BMO’s Wolves in Sheep’s Clothing - MoneySense

BMO’s Wolves in Sheep’s Clothing

Since Bank of Montreal entered the ETF business in May 2009, it has managed to grab only a tiny market share. Last week, however, BMO made a move designed to attract new investors to its ETFs. Ironically, it did so by packaging and selling them as mutual funds. Following a unitholder meeting on September 13, […]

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Since Bank of Montreal entered the ETF business in May 2009, it has managed to grab only a tiny market share. Last week, however, BMO made a move designed to attract new investors to its ETFs. Ironically, it did so by packaging and selling them as mutual funds.

Following a unitholder meeting on September 13, BMO announced that it would make changes to its existing family of index mutual funds. These will now be known as the BMO Canadian Equity ETF Fund, the BMO U.S. Equity ETF Fund and the BMO International Equity ETF Fund. Instead of holding the individual stocks in their respective indexes as before, the three mutual funds will now simply hold one or more BMO ETFs in the same asset classes.

For example, instead of tracking the S&P/TSX Composite, the Canadian equity fund will now simply hold shares in the BMO Dow Jones Canada Titans 60 Index ETF. For now at least, it appears that the new mutual funds will also hold derivatives that promise the same return as the respective ETFs.

Many advisors can’t sell ETFs

What’s the point of wrapping up an ETF inside a mutual fund? Simple: it allows more financial advisors to sell them. Only advisors licensed by the Investment Industry Regulatory Organization of Canada (IIROC) are permitted to sell individual stocks. ETFs, even though they are diversified baskets of securities, are considered individual stocks by the regulators. Advisors who are licensed by the Mutual Fund Dealers Association (MFDA) — and there are many more of these — are not permitted to sell them. However, these advisors can sell mutual funds, even if those mutual funds contain nothing but ETFs. No, it doesn’t make any sense, but that’s how it works.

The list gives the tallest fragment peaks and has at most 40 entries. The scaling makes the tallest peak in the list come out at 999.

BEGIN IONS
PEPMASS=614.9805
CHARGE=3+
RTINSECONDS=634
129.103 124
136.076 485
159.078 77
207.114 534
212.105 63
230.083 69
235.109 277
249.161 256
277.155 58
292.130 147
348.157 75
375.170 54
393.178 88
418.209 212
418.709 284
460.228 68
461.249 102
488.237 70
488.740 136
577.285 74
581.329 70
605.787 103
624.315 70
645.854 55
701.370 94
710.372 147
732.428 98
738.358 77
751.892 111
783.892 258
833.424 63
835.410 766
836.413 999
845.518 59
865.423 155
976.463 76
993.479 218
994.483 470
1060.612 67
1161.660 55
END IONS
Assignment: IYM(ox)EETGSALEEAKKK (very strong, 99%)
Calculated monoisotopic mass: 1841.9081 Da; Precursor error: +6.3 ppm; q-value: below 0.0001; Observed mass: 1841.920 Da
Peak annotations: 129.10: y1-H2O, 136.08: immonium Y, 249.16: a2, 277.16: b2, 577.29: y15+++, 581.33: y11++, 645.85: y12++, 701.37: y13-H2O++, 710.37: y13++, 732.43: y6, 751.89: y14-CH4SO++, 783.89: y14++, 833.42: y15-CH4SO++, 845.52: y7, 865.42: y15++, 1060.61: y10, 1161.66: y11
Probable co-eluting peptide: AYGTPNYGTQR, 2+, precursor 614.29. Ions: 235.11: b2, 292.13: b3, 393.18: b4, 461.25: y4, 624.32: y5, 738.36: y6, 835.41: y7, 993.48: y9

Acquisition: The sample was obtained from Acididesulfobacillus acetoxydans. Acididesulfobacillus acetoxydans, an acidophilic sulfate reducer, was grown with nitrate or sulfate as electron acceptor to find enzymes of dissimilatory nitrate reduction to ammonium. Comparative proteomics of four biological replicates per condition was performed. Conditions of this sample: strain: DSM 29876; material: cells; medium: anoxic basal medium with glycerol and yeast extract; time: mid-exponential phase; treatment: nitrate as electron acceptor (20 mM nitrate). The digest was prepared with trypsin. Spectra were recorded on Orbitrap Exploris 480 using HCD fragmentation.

BMO is not the first financial institution to exploit this regulatory oddity. Late last year, Invesco Trimark packaged several PowerShares ETFs (which are listed in the US) in mutual funds for Canadian investors. R.N. Croft Financial Group Inc. also launched its line of PIE Funds, which each hold several ETFs and function as complete portfolios. The move isn’t even entirely new for BMO, who this past spring launched several Guardian Funds, which are also ETF portfolios in a mutual fund wrapper.

It appears that advisors are getting a lot of questions from clients, probably along the lines of, “Why can’t I use ETFs, since they’re so much cheaper than the mutual funds you use in my account?” Now these advisors can steer clients toward this new funds and say, “You want ETFs? You got ’em,” even if that’s not entirely true.

Unfortunately, BMO has not lowered the fees on its three equity index funds. Investors will still pay a 1% management fee or more for the newly branded mutual funds, compared with 0.15% to 0.46% for the underlying ETFs purchased directly. That said, this is a far better deal than what advisors’ clients are getting from actively managed funds or wrap accounts, where they’re likely paying over 2.5%. Indeed, if they’re now able to use index funds and get ongoing advice, they may be able to reduce their overall costs by more than full percentage point and get good value.

Does the term “ETF” mean anything?

Still, it’s hard to jump for joy over these new “ETF funds.” They’re not meaningfully different from BMO’s older, overpriced index funds. In fact, they now track less diversified indexes for the same fee. And they certainly don’t offer anything for do-it-yourself investors, who can get lower priced index funds from TD, RBC and Altamira.

What’s more troubling, BMO’s decision to rebrand its index funds smells like a marketing ploy. As investor advocate Ken Kivenko of Canadian Fund Watch explains, funds tend to change their names when they want to be associated with what’s hot, and right now ETFs are snowballing in popularity. “This appears to be the motivation here,” Kivenko wrote in a recent report, “building on the word ‘ETF.’ Mutual fund investors, the most vulnerable of investors, risk being fooled by these more expensive misnamed hybrid funds.”

In the end, I have to agree with Kivenko. “ETF” used to be synonymous with passive index investing. That hasn’t been true for a years: leveraged, inverse and actively managed ETFs are now among the most actively traded on the TSX. But until BMO’s move last week, at least the term always meant “exchange-traded fund.” No longer. Now, apparently, it can also refer to a mutual fund.

The waters are getting so muddy that you can’t blame the average investor for being confused.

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